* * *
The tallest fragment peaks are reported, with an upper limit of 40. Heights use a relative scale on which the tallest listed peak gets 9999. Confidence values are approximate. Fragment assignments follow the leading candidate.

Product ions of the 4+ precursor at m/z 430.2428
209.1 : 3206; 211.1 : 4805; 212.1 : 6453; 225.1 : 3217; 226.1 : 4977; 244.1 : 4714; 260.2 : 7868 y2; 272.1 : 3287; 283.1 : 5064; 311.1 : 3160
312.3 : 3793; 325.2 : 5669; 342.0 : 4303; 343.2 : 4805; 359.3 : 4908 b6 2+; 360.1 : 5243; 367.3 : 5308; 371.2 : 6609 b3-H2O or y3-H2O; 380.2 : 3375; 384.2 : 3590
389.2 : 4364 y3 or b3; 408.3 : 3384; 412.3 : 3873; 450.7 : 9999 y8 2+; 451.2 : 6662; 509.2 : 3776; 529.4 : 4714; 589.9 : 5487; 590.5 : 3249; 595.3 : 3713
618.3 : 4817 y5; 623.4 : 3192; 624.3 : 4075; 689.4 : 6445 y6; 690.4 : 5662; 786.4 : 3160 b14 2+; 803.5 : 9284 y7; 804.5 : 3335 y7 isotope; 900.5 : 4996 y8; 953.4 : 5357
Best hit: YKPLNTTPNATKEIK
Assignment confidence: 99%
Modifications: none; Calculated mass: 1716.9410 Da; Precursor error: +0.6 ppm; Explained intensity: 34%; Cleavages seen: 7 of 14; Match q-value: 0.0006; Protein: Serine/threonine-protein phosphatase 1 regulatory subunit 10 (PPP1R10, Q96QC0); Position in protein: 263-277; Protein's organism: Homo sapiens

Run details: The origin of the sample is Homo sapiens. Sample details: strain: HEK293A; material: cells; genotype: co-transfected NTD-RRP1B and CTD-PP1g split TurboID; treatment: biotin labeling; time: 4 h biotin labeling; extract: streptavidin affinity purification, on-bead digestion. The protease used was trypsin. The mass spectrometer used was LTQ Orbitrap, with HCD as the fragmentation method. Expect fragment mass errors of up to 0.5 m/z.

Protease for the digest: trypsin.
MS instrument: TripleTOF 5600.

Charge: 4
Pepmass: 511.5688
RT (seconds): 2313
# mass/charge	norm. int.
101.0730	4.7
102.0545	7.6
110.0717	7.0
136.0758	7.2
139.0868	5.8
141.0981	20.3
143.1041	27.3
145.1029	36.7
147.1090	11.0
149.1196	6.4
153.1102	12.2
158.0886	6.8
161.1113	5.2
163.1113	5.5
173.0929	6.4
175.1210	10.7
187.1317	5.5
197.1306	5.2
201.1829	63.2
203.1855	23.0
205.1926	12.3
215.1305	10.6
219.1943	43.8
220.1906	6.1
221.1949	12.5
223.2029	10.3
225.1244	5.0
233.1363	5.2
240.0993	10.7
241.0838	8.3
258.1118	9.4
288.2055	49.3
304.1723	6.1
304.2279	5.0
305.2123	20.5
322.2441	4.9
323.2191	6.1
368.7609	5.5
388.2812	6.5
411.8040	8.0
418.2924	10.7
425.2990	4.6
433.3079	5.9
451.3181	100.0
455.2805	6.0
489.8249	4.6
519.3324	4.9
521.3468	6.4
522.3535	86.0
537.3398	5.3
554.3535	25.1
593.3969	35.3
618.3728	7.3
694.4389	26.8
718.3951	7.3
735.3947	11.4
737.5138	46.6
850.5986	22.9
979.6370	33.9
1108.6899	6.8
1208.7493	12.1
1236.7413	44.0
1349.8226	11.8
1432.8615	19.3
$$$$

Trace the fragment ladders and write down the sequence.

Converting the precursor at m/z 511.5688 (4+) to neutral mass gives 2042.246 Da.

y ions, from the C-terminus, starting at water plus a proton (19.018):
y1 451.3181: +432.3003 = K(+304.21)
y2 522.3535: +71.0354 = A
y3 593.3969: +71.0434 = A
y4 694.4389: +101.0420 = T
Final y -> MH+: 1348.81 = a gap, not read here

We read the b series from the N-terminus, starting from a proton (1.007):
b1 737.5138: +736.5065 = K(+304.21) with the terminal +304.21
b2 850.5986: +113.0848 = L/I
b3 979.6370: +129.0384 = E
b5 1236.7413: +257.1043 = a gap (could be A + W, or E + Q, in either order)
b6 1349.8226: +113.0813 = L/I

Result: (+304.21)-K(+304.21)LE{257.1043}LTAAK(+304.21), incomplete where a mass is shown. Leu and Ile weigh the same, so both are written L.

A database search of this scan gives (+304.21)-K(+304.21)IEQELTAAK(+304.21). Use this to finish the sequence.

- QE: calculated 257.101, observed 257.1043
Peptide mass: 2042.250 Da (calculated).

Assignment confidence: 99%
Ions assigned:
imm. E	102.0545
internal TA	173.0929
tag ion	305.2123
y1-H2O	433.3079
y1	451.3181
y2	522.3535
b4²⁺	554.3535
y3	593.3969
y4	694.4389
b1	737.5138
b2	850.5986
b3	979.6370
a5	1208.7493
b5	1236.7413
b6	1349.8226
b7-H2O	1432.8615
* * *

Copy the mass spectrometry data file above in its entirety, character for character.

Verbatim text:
The tallest fragment peaks are reported, with an upper limit of 40. Heights use a relative scale on which the tallest listed peak gets 9999. Confidence values are approximate. Fragment assignments follow the leading candidate.

Product ions of the 4+ precursor at m/z 430.2428
209.1 : 3206; 211.1 : 4805; 212.1 : 6453; 225.1 : 3217; 226.1 : 4977; 244.1 : 4714; 260.2 : 7868 y2; 272.1 : 3287; 283.1 : 5064; 311.1 : 3160
312.3 : 3793; 325.2 : 5669; 342.0 : 4303; 343.2 : 4805; 359.3 : 4908 b6 2+; 360.1 : 5243; 367.3 : 5308; 371.2 : 6609 b3-H2O or y3-H2O; 380.2 : 3375; 384.2 : 3590
389.2 : 4364 y3 or b3; 408.3 : 3384; 412.3 : 3873; 450.7 : 9999 y8 2+; 451.2 : 6662; 509.2 : 3776; 529.4 : 4714; 589.9 : 5487; 590.5 : 3249; 595.3 : 3713
618.3 : 4817 y5; 623.4 : 3192; 624.3 : 4075; 689.4 : 6445 y6; 690.4 : 5662; 786.4 : 3160 b14 2+; 803.5 : 9284 y7; 804.5 : 3335 y7 isotope; 900.5 : 4996 y8; 953.4 : 5357
Best hit: YKPLNTTPNATKEIK
Assignment confidence: 99%
Modifications: none; Calculated mass: 1716.9410 Da; Precursor error: +0.6 ppm; Explained intensity: 34%; Cleavages seen: 7 of 14; Match q-value: 0.0006; Protein: Serine/threonine-protein phosphatase 1 regulatory subunit 10 (PPP1R10, Q96QC0); Position in protein: 263-277; Protein's organism: Homo sapiens

Run details: The origin of the sample is Homo sapiens. Sample details: strain: HEK293A; material: cells; genotype: co-transfected NTD-RRP1B and CTD-PP1g split TurboID; treatment: biotin labeling; time: 4 h biotin labeling; extract: streptavidin affinity purification, on-bead digestion. The protease used was trypsin. The mass spectrometer used was LTQ Orbitrap, with HCD as the fragmentation method. Expect fragment mass errors of up to 0.5 m/z.

Protease for the digest: trypsin.
MS instrument: TripleTOF 5600.

Charge: 4
Pepmass: 511.5688
RT (seconds): 2313
# mass/charge	norm. int.
101.0730	4.7
102.0545	7.6
110.0717	7.0
136.0758	7.2
139.0868	5.8
141.0981	20.3
143.1041	27.3
145.1029	36.7
147.1090	11.0
149.1196	6.4
153.1102	12.2
158.0886	6.8
161.1113	5.2
163.1113	5.5
173.0929	6.4
175.1210	10.7
187.1317	5.5
197.1306	5.2
201.1829	63.2
203.1855	23.0
205.1926	12.3
215.1305	10.6
219.1943	43.8
220.1906	6.1
221.1949	12.5
223.2029	10.3
225.1244	5.0
233.1363	5.2
240.0993	10.7
241.0838	8.3
258.1118	9.4
288.2055	49.3
304.1723	6.1
304.2279	5.0
305.2123	20.5
322.2441	4.9
323.2191	6.1
368.7609	5.5
388.2812	6.5
411.8040	8.0
418.2924	10.7
425.2990	4.6
433.3079	5.9
451.3181	100.0
455.2805	6.0
489.8249	4.6
519.3324	4.9
521.3468	6.4
522.3535	86.0
537.3398	5.3
554.3535	25.1
593.3969	35.3
618.3728	7.3
694.4389	26.8
718.3951	7.3
735.3947	11.4
737.5138	46.6
850.5986	22.9
979.6370	33.9
1108.6899	6.8
1208.7493	12.1
1236.7413	44.0
1349.8226	11.8
1432.8615	19.3
$$$$

Trace the fragment ladders and write down the sequence.

Converting the precursor at m/z 511.5688 (4+) to neutral mass gives 2042.246 Da.

y ions, from the C-terminus, starting at water plus a proton (19.018):
y1 451.3181: +432.3003 = K(+304.21)
y2 522.3535: +71.0354 = A
y3 593.3969: +71.0434 = A
y4 694.4389: +101.0420 = T
Final y -> MH+: 1348.81 = a gap, not read here

We read the b series from the N-terminus, starting from a proton (1.007):
b1 737.5138: +736.5065 = K(+304.21) with the terminal +304.21
b2 850.5986: +113.0848 = L/I
b3 979.6370: +129.0384 = E
b5 1236.7413: +257.1043 = a gap (could be A + W, or E + Q, in either order)
b6 1349.8226: +113.0813 = L/I

Result: (+304.21)-K(+304.21)LE{257.1043}LTAAK(+304.21), incomplete where a mass is shown. Leu and Ile weigh the same, so both are written L.

A database search of this scan gives (+304.21)-K(+304.21)IEQELTAAK(+304.21). Use this to finish the sequence.

- QE: calculated 257.101, observed 257.1043
Peptide mass: 2042.250 Da (calculated).

Assignment confidence: 99%
Ions assigned:
imm. E	102.0545
internal TA	173.0929
tag ion	305.2123
y1-H2O	433.3079
y1	451.3181
y2	522.3535
b4²⁺	554.3535
y3	593.3969
y4	694.4389
b1	737.5138
b2	850.5986
b3	979.6370
a5	1208.7493
b5	1236.7413
b6	1349.8226
b7-H2O	1432.8615